I recently came across a framework by Oxford Economist John Kay called Robust and Resilient Finance. Drawing from other disciplines such as engineering, Kay’s central premise is that modern finance is prone to accidents because of a high degree of complexity, interconnectedness, and “too big to fail” concentration. He posits that much of the fragility that led up to the Global Financial Crisis may have inadvertently been caused by processes initially designed for safety (e.g., complex derivatives initially designed to help hedge exposures) that ultimately created more problems than before because they interacted with other parts of the financial system in unexpected ways.
Kay suggests learning from the engineering discipline and building financial systems that are simple, modular, and have redundancy if we want them to withstand stress.
- Simplicity means having few moving parts that interact in straightforward ways with each other. Think Steve Jobs’ incessant focus on simplicity in terms of Apple products’ functional design and usability.
- Modularity, as opposed to interconnectedness, means pieces can be removed or replaced without materially affecting the whole. Think Lego blocks.
- Redundancy means key components have alternatives in case of failure, even if that may not be optimal during good times. Think backup power systems in airplanes, or many of the fail-safes in nuclear reactors.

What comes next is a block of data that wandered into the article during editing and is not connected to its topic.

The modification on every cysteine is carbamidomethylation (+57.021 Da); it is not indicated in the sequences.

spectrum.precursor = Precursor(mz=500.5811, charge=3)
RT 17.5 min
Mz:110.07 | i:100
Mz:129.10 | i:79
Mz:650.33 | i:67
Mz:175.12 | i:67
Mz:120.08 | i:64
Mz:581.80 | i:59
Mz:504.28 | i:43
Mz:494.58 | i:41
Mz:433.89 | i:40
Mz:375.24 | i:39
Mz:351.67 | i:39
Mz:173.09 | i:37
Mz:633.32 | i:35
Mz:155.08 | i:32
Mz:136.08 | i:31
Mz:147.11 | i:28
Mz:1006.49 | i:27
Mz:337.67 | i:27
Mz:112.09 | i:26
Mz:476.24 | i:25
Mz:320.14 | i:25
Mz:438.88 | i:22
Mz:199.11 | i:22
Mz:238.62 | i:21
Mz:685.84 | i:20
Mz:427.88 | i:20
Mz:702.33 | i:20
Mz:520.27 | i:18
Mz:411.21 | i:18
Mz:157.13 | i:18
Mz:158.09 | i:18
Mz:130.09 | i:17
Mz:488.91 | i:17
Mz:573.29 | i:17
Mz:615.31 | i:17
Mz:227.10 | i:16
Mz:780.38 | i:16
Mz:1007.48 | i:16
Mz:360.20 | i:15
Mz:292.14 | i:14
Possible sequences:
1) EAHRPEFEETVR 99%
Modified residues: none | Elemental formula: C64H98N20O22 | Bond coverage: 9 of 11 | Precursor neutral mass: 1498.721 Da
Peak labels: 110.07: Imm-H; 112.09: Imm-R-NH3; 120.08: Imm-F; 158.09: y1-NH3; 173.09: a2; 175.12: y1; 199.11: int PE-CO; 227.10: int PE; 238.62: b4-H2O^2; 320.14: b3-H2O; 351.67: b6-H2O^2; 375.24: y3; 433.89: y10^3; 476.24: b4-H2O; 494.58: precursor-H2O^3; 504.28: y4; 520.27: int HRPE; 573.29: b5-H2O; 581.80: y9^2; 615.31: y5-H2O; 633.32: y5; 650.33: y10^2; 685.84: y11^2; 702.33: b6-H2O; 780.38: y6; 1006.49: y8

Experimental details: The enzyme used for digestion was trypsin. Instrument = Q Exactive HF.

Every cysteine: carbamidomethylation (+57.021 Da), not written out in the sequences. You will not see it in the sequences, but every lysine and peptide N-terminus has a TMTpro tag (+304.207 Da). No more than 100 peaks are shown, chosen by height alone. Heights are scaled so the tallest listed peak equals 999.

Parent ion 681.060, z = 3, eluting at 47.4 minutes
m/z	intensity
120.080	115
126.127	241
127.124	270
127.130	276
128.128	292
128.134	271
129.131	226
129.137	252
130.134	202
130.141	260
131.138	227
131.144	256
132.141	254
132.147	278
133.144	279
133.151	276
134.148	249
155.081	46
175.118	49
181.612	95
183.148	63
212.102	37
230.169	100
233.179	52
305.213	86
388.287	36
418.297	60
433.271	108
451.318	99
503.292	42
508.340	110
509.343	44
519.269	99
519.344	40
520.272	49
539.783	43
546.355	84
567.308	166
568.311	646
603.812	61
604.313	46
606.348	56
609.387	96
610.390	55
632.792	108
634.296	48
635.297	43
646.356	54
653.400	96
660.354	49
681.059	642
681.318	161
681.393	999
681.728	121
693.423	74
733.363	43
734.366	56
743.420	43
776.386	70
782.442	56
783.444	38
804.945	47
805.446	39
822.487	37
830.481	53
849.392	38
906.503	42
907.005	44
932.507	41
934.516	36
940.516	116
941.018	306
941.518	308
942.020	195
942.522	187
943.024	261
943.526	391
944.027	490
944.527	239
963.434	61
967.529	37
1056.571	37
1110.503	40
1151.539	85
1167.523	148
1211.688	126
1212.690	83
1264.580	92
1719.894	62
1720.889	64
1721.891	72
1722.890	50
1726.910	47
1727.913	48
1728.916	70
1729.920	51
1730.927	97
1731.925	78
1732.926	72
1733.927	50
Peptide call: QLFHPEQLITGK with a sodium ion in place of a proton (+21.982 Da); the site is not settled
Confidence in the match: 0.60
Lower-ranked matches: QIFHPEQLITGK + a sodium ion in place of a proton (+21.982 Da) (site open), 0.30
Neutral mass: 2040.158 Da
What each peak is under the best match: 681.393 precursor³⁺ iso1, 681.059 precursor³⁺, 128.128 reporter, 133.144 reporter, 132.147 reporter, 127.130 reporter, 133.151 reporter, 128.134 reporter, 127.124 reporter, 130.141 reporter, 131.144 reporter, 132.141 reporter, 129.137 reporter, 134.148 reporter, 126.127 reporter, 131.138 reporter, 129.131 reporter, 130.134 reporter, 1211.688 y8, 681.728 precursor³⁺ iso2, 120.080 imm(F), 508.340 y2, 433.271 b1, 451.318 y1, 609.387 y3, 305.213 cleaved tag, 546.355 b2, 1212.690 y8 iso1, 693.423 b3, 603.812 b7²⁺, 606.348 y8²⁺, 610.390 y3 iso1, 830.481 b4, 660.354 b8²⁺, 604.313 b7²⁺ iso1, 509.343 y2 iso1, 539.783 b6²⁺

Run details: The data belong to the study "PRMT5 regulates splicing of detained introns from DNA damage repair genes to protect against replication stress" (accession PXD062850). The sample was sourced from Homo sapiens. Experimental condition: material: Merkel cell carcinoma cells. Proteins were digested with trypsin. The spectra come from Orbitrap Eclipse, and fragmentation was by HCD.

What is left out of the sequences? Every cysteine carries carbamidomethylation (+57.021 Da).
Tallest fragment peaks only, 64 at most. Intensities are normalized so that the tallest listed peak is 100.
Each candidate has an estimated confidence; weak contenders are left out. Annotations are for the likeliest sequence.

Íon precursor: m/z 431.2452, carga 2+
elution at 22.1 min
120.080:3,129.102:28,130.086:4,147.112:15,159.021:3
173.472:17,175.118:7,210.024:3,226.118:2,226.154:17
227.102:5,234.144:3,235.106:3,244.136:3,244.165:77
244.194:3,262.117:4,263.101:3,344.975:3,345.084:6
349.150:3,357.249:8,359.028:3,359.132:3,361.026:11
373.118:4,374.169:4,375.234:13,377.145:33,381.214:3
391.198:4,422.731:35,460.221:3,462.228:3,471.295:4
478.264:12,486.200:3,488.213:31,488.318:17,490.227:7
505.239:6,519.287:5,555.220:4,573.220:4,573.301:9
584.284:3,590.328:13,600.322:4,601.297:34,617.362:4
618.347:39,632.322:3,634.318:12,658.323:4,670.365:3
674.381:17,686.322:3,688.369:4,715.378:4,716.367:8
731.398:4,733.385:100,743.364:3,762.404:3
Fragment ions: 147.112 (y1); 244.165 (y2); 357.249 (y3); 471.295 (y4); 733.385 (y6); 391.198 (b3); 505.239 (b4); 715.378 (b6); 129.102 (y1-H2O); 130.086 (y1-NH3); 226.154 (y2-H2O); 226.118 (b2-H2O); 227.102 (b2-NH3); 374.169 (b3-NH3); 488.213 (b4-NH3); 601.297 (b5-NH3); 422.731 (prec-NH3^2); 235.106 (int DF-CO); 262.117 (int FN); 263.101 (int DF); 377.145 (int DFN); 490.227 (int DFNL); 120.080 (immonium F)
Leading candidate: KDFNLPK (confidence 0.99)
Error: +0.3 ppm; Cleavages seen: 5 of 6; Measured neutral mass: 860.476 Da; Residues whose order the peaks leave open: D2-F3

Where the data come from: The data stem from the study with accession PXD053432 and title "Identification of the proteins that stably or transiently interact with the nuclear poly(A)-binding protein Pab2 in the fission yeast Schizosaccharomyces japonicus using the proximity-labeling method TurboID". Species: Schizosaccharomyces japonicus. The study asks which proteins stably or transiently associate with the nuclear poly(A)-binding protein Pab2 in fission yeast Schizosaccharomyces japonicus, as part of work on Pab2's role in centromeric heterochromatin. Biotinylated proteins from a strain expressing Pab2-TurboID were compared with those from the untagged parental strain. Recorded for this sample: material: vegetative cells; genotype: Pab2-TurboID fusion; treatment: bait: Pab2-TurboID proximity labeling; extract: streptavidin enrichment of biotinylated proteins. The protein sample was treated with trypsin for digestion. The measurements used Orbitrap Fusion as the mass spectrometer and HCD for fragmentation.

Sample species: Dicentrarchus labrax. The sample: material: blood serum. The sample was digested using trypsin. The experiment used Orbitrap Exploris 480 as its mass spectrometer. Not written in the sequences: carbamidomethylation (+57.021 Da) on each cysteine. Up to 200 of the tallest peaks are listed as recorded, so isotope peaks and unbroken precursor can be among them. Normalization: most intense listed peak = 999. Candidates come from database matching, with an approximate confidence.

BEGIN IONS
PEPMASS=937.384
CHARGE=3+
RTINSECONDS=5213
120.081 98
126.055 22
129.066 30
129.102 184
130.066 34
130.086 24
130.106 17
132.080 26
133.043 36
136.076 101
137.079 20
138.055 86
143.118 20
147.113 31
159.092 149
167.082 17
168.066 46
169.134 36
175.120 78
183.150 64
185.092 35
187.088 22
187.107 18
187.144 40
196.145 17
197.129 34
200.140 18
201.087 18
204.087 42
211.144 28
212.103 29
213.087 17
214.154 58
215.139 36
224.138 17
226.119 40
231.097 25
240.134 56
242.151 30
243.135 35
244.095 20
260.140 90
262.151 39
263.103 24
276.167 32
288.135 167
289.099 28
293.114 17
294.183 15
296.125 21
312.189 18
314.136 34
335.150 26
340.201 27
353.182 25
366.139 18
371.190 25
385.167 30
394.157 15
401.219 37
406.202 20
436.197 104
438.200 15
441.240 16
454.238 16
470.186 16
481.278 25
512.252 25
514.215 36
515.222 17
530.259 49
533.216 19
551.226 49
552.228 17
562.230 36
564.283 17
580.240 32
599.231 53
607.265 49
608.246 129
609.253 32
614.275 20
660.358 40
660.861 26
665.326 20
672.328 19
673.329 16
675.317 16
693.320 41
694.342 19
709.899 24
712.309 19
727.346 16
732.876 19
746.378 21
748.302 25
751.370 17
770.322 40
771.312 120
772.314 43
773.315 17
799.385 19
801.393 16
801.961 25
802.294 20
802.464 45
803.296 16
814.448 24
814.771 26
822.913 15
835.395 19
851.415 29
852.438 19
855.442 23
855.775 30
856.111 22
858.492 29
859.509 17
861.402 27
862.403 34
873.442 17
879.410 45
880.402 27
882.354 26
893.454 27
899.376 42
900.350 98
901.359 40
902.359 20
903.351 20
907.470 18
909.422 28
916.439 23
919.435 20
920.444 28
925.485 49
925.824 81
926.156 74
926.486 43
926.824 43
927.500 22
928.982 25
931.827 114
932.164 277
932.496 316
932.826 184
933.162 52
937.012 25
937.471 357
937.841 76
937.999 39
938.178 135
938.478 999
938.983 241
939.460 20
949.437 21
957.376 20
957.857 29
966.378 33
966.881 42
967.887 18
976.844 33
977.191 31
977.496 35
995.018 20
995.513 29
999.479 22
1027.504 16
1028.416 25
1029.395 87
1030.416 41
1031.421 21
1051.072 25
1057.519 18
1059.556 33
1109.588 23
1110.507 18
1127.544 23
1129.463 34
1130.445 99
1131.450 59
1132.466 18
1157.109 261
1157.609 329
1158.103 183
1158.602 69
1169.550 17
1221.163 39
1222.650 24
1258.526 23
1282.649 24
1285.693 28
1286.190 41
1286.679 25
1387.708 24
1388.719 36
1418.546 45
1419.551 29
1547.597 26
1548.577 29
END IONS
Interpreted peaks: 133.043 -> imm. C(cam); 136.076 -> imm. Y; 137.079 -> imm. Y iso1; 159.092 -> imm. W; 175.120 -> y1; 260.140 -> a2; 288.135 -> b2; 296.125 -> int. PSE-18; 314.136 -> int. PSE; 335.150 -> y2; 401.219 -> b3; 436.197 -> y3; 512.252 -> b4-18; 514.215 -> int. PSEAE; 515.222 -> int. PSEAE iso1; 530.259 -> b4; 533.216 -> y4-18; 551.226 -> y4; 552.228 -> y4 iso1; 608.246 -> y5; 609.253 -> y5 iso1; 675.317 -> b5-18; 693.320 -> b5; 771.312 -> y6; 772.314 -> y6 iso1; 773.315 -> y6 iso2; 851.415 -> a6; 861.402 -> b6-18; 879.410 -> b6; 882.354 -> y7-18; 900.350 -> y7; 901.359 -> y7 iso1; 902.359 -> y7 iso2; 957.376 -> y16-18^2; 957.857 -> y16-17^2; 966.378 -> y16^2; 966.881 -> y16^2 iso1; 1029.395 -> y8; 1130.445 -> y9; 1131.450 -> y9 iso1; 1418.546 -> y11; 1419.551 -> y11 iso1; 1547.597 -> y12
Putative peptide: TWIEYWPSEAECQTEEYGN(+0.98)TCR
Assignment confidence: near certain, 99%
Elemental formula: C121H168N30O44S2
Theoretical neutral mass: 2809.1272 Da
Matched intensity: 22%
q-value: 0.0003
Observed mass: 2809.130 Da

All these features should bring balance to a system and smooth out sharp edges. It’s about preparing, as opposed to predicting; carrying an umbrella instead of forecasting precisely when it will rain.
While Kay’s ideas are aimed at the financial sector at large, I quite liked his framework and see clear parallels with how we manage risk in our portfolios.
People and process
It starts with people and the investment approach. A clear, easy-to-understand investment philosophy brings alignment and focus. Ours is to buy wealth-creating companies, run by excellent management teams, priced at a discount to intrinsic value. Everyone on the team sticks to this simple time-tested “North Star.”
We execute on this investment philosophy in a modular way. We’ve organized the Research team into different asset class pods, and these teams make decisions within their asset classes independently within the philosophical guidelines. Furthermore, we have democratized many aspects of our process. One example is our learning stipend program, which empowers individuals within the team to experiment, innovate, and share ideas to improve our process from the bottom up instead of relying on centrally planned and approved dictates.
Finally, we build redundancy by following a team approach, where team members operate as generalists. The decision-making model is that of “leader decides with input,” which ensures accountability but also that there be ample input, support, and continuity in managing investment portfolios.
Many of the best management teams have built their businesses with these same principles in mind.
Regarding simplicity, we own a few Japanese drug store operators. It’s a straightforward business model: convenience-focused general merchandise is sold in the front of the shop, and pharmaceutical prescriptions are dispensed in the back. Each store operates as its own unit, and growth to the overall enterprise comes by adding more stores to take market share away from smaller competitors, thereby reinforcing purchasing scale and cost advantages. This cookie-cutter growth is simple, repeatable, and carries low execution risk over the long run.